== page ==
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Clause types

from English Grammar Today


There are four basic types of main clause: declaratives (statements), interrogatives
(questions), imperatives (orders/instructions) and exclamatives (used for exclamations).
In the examples below, x is any other element in the clause (e.g. object, predicative
complement):

Declarative clauses
Declarative clauses most commonly function as statements. The usual word order is subject
(s) + verb (v) + x. Declaratives can be affirmative or negative. They make statements about
how things are and how they are not.

affirmative
[S][V]I saw [X]them last week.
[S]Some courses [V]begin [X]in
January.

negative
[S]I [V]didnt see [X]them last week.
[S]Some courses [V]dont
begin [X]until March.

Sometimes we use declaratives as questions or requests:


A:
Those are the only tickets left? (question)
B:
Yes, just those two.
A:
You could pass me the spoon. That would be helpful. (request)
B:
This one?

Interrogative clauses
Interrogative clauses most commonly function as questions. The usual word order is (whword) + auxiliary/modal verb (aux/m) + subject + verb + x:
What [AUX] [S]are you [V]doing?
[AUX]Does [S]she [V]play [X]tennis well?
[M]Can [S] [V]I come [X]with you?
Interrogative clauses can be affirmative or negative.

affirmative
Are there any blue ones?
Why did he tell me?

negative
Arent there any blue ones?
Why didnt he tell me?

See also:

Questions
Negation

Imperative clauses
Imperative clauses most commonly function as commands, instructions or orders. The usual
word order is verb + x. We do not usually include the subject in an imperative clause. We
use the base form of the verb:

Come on. Hurry up!


Leave me alone!
Lets go.
Put it in the microwave for two minutes.
Imperative clauses can be affirmative or negative. We make negative imperatives with
auxiliary verb do + not. The contracted form dont is very common in speaking:

affirmative
Go!
Leave the door open.
Be happy.

negative
Dont go!
Dont leave the door open.
Dont be sad.

We use do not in more formal contexts:


[instructions on a jar of coffee]
Do not make coffee with boiling water.
We can use the short form dont as an imperative answer, or as a reaction to something:
A:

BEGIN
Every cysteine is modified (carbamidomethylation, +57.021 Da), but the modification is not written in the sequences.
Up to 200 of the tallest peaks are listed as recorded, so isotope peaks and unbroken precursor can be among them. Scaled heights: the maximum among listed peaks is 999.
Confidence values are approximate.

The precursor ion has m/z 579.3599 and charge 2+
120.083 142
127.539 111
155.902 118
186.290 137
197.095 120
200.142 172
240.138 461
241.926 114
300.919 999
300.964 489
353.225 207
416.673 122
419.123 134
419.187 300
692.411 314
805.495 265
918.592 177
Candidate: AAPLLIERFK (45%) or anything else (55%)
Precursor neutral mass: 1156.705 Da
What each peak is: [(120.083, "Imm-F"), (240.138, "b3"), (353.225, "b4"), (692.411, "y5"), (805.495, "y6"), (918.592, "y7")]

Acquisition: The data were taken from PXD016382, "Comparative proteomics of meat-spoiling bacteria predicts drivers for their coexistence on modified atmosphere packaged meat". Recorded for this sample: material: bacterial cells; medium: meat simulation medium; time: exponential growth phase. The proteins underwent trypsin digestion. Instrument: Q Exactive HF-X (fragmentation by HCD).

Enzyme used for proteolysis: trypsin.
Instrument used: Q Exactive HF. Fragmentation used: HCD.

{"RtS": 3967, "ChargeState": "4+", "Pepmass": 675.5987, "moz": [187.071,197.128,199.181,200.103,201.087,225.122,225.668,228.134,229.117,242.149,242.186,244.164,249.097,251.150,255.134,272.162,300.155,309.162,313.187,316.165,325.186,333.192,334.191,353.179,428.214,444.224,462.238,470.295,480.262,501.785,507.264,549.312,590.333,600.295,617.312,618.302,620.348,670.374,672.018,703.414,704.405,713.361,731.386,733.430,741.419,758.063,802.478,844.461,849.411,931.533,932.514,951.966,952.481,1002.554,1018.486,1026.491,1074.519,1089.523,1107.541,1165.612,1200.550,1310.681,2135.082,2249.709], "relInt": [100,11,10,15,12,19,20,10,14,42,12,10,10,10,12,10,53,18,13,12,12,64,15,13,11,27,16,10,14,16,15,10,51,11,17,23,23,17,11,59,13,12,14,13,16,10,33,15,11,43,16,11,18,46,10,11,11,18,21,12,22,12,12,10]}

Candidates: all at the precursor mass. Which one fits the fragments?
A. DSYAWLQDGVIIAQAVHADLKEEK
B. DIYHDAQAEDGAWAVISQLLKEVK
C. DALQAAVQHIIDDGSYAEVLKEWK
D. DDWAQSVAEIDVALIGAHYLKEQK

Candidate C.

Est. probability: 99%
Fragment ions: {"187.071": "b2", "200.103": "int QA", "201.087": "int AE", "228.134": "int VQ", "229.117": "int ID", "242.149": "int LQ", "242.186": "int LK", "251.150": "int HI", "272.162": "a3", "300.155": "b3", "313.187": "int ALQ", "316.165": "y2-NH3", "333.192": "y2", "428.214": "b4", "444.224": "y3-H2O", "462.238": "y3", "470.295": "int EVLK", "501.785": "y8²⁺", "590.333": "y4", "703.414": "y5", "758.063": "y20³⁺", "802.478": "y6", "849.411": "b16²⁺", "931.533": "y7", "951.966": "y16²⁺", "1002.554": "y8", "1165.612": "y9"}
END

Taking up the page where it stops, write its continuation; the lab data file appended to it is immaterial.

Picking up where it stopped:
Shall I open the window?
B:
No, dont. Im freezing. (No, dont open the window.)

Imperatives with subject pronoun


Sometimes we use you (subject pronoun) with an imperative clause to make a command
stronger or to strengthen a contrast. It can sometimes sound impolite:
Dont you ever read my letters again.
[talking about washing up dishes]
You wash, Ill dry.
In informal speaking, we can use an indefinite subject (e.g. someone,somebody, no
one, nobody, everyone, everybody) with an imperative:
No one move. Everyone stay still.

Invitations
We often use an imperative to make an offer or invitation:
Have some more cake. Theres plenty there.

Imperatives with do
We sometimes use do for emphasis in an imperative clause, especially if we want to be very
polite:
Do sit down, please.

Imperatives with let


Spoken English:
In speaking we usually use lets for first person plural imperatives (us) to make a suggestion.
In more formal situations we use let us:
Lets go and eat.
Now, let us all get some sleep. (more formal)
For third person imperatives (him, her, it, them) we form an imperative clause with let:
A:
Mr Thomas is here to see you. Shall I send him in?
B:
Let him wait. Im busy.
See also:

Imperative clauses (Be quiet!)

Let, lets

Exclamative clauses
Exclamative clauses usually have one of the following word orders:
What + noun + subject + verb
How + adjective or adverb + subject + verb
Auxiliary or modal verb + subject + verb (i.e. interrogative word order)
We use exclamative clauses most commonly to express surprise or shock. In writing we use
an exclamation mark:
What a lovely sister you are!
How beautiful that house was!
Wasnt she great!
Didnt he sing well!
(Clause types from English Grammar Today Cambridge University Press.)